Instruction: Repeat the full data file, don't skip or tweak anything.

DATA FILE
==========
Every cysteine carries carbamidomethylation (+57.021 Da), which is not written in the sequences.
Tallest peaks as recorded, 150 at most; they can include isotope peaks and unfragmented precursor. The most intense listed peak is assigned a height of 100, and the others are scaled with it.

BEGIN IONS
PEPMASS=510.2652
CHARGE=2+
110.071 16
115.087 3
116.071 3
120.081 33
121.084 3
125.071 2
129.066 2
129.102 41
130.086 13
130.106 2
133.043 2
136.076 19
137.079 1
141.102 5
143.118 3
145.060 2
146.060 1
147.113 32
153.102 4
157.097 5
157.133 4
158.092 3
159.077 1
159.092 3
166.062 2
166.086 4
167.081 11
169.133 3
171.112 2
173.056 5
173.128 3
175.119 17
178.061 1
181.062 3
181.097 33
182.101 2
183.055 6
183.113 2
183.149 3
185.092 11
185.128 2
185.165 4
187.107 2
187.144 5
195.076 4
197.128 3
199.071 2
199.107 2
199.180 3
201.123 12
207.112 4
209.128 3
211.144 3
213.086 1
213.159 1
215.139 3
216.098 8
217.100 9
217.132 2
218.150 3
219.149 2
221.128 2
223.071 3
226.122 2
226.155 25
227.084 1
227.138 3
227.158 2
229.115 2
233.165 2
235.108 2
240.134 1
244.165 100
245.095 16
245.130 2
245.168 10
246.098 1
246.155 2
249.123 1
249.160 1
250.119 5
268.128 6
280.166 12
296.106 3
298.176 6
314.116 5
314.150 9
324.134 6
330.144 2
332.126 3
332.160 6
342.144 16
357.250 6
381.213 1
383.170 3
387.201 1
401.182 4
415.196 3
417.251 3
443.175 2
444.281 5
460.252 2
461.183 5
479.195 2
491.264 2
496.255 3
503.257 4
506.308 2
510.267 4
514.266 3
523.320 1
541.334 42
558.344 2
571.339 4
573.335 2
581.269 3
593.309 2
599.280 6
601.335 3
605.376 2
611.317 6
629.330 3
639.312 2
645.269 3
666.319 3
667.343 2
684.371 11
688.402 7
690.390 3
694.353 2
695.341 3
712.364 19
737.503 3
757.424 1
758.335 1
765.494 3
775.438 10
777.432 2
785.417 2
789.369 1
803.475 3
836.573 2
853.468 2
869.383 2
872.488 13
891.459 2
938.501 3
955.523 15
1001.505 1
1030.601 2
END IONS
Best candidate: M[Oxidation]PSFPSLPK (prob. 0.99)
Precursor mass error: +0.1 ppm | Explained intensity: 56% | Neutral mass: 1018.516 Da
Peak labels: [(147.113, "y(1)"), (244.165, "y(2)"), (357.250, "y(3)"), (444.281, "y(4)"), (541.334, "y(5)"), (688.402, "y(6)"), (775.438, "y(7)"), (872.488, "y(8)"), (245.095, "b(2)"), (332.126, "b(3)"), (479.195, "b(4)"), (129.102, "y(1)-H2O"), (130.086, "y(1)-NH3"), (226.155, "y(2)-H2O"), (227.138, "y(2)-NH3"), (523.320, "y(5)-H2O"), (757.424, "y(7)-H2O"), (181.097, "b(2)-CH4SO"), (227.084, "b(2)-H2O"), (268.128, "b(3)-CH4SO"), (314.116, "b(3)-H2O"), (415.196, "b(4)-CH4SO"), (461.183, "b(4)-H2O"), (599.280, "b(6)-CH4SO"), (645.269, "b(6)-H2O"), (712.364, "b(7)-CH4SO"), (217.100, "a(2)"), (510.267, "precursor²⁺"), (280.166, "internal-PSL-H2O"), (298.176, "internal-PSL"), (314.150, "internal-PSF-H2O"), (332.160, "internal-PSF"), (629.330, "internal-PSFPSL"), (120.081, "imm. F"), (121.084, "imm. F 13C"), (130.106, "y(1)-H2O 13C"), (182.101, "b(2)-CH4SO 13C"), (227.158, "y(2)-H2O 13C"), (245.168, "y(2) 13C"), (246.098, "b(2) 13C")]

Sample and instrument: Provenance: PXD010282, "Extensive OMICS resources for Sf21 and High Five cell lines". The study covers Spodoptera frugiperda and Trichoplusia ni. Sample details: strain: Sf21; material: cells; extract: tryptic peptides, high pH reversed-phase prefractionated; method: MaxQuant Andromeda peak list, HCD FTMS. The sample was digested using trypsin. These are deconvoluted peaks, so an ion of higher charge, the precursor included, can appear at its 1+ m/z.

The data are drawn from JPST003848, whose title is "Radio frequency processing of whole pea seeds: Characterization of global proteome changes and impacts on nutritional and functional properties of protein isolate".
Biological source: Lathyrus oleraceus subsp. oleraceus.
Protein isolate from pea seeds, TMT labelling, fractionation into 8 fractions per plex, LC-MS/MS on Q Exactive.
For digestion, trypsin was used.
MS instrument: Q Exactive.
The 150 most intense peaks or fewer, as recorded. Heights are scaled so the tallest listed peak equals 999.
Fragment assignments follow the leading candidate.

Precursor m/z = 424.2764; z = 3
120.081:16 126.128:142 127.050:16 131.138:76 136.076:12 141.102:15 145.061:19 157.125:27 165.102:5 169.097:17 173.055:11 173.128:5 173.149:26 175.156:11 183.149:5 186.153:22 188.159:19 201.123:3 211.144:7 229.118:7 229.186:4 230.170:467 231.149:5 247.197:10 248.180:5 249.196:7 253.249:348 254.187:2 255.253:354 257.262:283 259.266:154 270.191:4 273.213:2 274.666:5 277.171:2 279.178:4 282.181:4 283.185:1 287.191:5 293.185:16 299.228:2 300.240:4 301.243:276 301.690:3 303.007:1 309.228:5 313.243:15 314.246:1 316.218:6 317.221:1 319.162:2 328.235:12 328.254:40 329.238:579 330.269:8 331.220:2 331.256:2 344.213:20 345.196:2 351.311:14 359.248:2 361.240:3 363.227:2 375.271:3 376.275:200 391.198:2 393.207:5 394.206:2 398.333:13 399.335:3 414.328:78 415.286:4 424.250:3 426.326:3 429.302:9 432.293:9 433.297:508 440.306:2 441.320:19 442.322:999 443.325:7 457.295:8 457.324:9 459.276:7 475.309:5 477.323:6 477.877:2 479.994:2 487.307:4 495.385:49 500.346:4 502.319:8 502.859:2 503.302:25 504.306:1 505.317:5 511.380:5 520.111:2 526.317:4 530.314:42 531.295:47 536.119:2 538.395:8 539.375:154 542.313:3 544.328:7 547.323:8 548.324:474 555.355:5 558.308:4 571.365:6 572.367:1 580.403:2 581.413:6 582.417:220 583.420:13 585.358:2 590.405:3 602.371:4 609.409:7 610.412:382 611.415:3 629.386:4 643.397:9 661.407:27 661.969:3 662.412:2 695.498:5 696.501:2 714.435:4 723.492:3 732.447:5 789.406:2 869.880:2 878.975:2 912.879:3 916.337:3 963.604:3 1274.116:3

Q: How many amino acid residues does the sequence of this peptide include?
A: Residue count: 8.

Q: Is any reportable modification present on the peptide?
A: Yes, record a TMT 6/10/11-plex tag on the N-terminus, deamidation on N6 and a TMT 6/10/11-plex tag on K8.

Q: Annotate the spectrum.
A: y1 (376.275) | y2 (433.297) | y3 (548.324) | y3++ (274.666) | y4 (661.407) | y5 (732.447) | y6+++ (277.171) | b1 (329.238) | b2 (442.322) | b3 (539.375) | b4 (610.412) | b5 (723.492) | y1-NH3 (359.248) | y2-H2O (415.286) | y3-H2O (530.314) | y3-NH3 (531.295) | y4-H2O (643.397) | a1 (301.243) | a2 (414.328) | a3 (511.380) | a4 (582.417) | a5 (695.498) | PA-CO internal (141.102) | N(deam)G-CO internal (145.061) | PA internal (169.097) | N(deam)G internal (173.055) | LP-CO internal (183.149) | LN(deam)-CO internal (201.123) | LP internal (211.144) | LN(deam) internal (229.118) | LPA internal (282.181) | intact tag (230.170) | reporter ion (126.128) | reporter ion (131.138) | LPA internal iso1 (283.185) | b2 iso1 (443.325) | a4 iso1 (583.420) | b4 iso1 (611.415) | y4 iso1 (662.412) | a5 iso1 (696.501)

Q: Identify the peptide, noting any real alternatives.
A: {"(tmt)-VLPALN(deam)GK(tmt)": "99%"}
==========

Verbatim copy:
Every cysteine carries carbamidomethylation (+57.021 Da), which is not written in the sequences.
Tallest peaks as recorded, 150 at most; they can include isotope peaks and unfragmented precursor. The most intense listed peak is assigned a height of 100, and the others are scaled with it.

BEGIN IONS
PEPMASS=510.2652
CHARGE=2+
110.071 16
115.087 3
116.071 3
120.081 33
121.084 3
125.071 2
129.066 2
129.102 41
130.086 13
130.106 2
133.043 2
136.076 19
137.079 1
141.102 5
143.118 3
145.060 2
146.060 1
147.113 32
153.102 4
157.097 5
157.133 4
158.092 3
159.077 1
159.092 3
166.062 2
166.086 4
167.081 11
169.133 3
171.112 2
173.056 5
173.128 3
175.119 17
178.061 1
181.062 3
181.097 33
182.101 2
183.055 6
183.113 2
183.149 3
185.092 11
185.128 2
185.165 4
187.107 2
187.144 5
195.076 4
197.128 3
199.071 2
199.107 2
199.180 3
201.123 12
207.112 4
209.128 3
211.144 3
213.086 1
213.159 1
215.139 3
216.098 8
217.100 9
217.132 2
218.150 3
219.149 2
221.128 2
223.071 3
226.122 2
226.155 25
227.084 1
227.138 3
227.158 2
229.115 2
233.165 2
235.108 2
240.134 1
244.165 100
245.095 16
245.130 2
245.168 10
246.098 1
246.155 2
249.123 1
249.160 1
250.119 5
268.128 6
280.166 12
296.106 3
298.176 6
314.116 5
314.150 9
324.134 6
330.144 2
332.126 3
332.160 6
342.144 16
357.250 6
381.213 1
383.170 3
387.201 1
401.182 4
415.196 3
417.251 3
443.175 2
444.281 5
460.252 2
461.183 5
479.195 2
491.264 2
496.255 3
503.257 4
506.308 2
510.267 4
514.266 3
523.320 1
541.334 42
558.344 2
571.339 4
573.335 2
581.269 3
593.309 2
599.280 6
601.335 3
605.376 2
611.317 6
629.330 3
639.312 2
645.269 3
666.319 3
667.343 2
684.371 11
688.402 7
690.390 3
694.353 2
695.341 3
712.364 19
737.503 3
757.424 1
758.335 1
765.494 3
775.438 10
777.432 2
785.417 2
789.369 1
803.475 3
836.573 2
853.468 2
869.383 2
872.488 13
891.459 2
938.501 3
955.523 15
1001.505 1
1030.601 2
END IONS
Best candidate: M[Oxidation]PSFPSLPK (prob. 0.99)
Precursor mass error: +0.1 ppm | Explained intensity: 56% | Neutral mass: 1018.516 Da
Peak labels: [(147.113, "y(1)"), (244.165, "y(2)"), (357.250, "y(3)"), (444.281, "y(4)"), (541.334, "y(5)"), (688.402, "y(6)"), (775.438, "y(7)"), (872.488, "y(8)"), (245.095, "b(2)"), (332.126, "b(3)"), (479.195, "b(4)"), (129.102, "y(1)-H2O"), (130.086, "y(1)-NH3"), (226.155, "y(2)-H2O"), (227.138, "y(2)-NH3"), (523.320, "y(5)-H2O"), (757.424, "y(7)-H2O"), (181.097, "b(2)-CH4SO"), (227.084, "b(2)-H2O"), (268.128, "b(3)-CH4SO"), (314.116, "b(3)-H2O"), (415.196, "b(4)-CH4SO"), (461.183, "b(4)-H2O"), (599.280, "b(6)-CH4SO"), (645.269, "b(6)-H2O"), (712.364, "b(7)-CH4SO"), (217.100, "a(2)"), (510.267, "precursor²⁺"), (280.166, "internal-PSL-H2O"), (298.176, "internal-PSL"), (314.150, "internal-PSF-H2O"), (332.160, "internal-PSF"), (629.330, "internal-PSFPSL"), (120.081, "imm. F"), (121.084, "imm. F 13C"), (130.106, "y(1)-H2O 13C"), (182.101, "b(2)-CH4SO 13C"), (227.158, "y(2)-H2O 13C"), (245.168, "y(2) 13C"), (246.098, "b(2) 13C")]

Sample and instrument: Provenance: PXD010282, "Extensive OMICS resources for Sf21 and High Five cell lines". The study covers Spodoptera frugiperda and Trichoplusia ni. Sample details: strain: Sf21; material: cells; extract: tryptic peptides, high pH reversed-phase prefractionated; method: MaxQuant Andromeda peak list, HCD FTMS. The sample was digested using trypsin. These are deconvoluted peaks, so an ion of higher charge, the precursor included, can appear at its 1+ m/z.

The data are drawn from JPST003848, whose title is "Radio frequency processing of whole pea seeds: Characterization of global proteome changes and impacts on nutritional and functional properties of protein isolate".
Biological source: Lathyrus oleraceus subsp. oleraceus.
Protein isolate from pea seeds, TMT labelling, fractionation into 8 fractions per plex, LC-MS/MS on Q Exactive.
For digestion, trypsin was used.
MS instrument: Q Exactive.
The 150 most intense peaks or fewer, as recorded. Heights are scaled so the tallest listed peak equals 999.
Fragment assignments follow the leading candidate.

Precursor m/z = 424.2764; z = 3
120.081:16 126.128:142 127.050:16 131.138:76 136.076:12 141.102:15 145.061:19 157.125:27 165.102:5 169.097:17 173.055:11 173.128:5 173.149:26 175.156:11 183.149:5 186.153:22 188.159:19 201.123:3 211.144:7 229.118:7 229.186:4 230.170:467 231.149:5 247.197:10 248.180:5 249.196:7 253.249:348 254.187:2 255.253:354 257.262:283 259.266:154 270.191:4 273.213:2 274.666:5 277.171:2 279.178:4 282.181:4 283.185:1 287.191:5 293.185:16 299.228:2 300.240:4 301.243:276 301.690:3 303.007:1 309.228:5 313.243:15 314.246:1 316.218:6 317.221:1 319.162:2 328.235:12 328.254:40 329.238:579 330.269:8 331.220:2 331.256:2 344.213:20 345.196:2 351.311:14 359.248:2 361.240:3 363.227:2 375.271:3 376.275:200 391.198:2 393.207:5 394.206:2 398.333:13 399.335:3 414.328:78 415.286:4 424.250:3 426.326:3 429.302:9 432.293:9 433.297:508 440.306:2 441.320:19 442.322:999 443.325:7 457.295:8 457.324:9 459.276:7 475.309:5 477.323:6 477.877:2 479.994:2 487.307:4 495.385:49 500.346:4 502.319:8 502.859:2 503.302:25 504.306:1 505.317:5 511.380:5 520.111:2 526.317:4 530.314:42 531.295:47 536.119:2 538.395:8 539.375:154 542.313:3 544.328:7 547.323:8 548.324:474 555.355:5 558.308:4 571.365:6 572.367:1 580.403:2 581.413:6 582.417:220 583.420:13 585.358:2 590.405:3 602.371:4 609.409:7 610.412:382 611.415:3 629.386:4 643.397:9 661.407:27 661.969:3 662.412:2 695.498:5 696.501:2 714.435:4 723.492:3 732.447:5 789.406:2 869.880:2 878.975:2 912.879:3 916.337:3 963.604:3 1274.116:3

Q: How many amino acid residues does the sequence of this peptide include?
A: Residue count: 8.

Q: Is any reportable modification present on the peptide?
A: Yes, record a TMT 6/10/11-plex tag on the N-terminus, deamidation on N6 and a TMT 6/10/11-plex tag on K8.

Q: Annotate the spectrum.
A: y1 (376.275) | y2 (433.297) | y3 (548.324) | y3++ (274.666) | y4 (661.407) | y5 (732.447) | y6+++ (277.171) | b1 (329.238) | b2 (442.322) | b3 (539.375) | b4 (610.412) | b5 (723.492) | y1-NH3 (359.248) | y2-H2O (415.286) | y3-H2O (530.314) | y3-NH3 (531.295) | y4-H2O (643.397) | a1 (301.243) | a2 (414.328) | a3 (511.380) | a4 (582.417) | a5 (695.498) | PA-CO internal (141.102) | N(deam)G-CO internal (145.061) | PA internal (169.097) | N(deam)G internal (173.055) | LP-CO internal (183.149) | LN(deam)-CO internal (201.123) | LP internal (211.144) | LN(deam) internal (229.118) | LPA internal (282.181) | intact tag (230.170) | reporter ion (126.128) | reporter ion (131.138) | LPA internal iso1 (283.185) | b2 iso1 (443.325) | a4 iso1 (583.420) | b4 iso1 (611.415) | y4 iso1 (662.412) | a5 iso1 (696.501)

Q: Identify the peptide, noting any real alternatives.
A: {"(tmt)-VLPALN(deam)GK(tmt)": "99%"}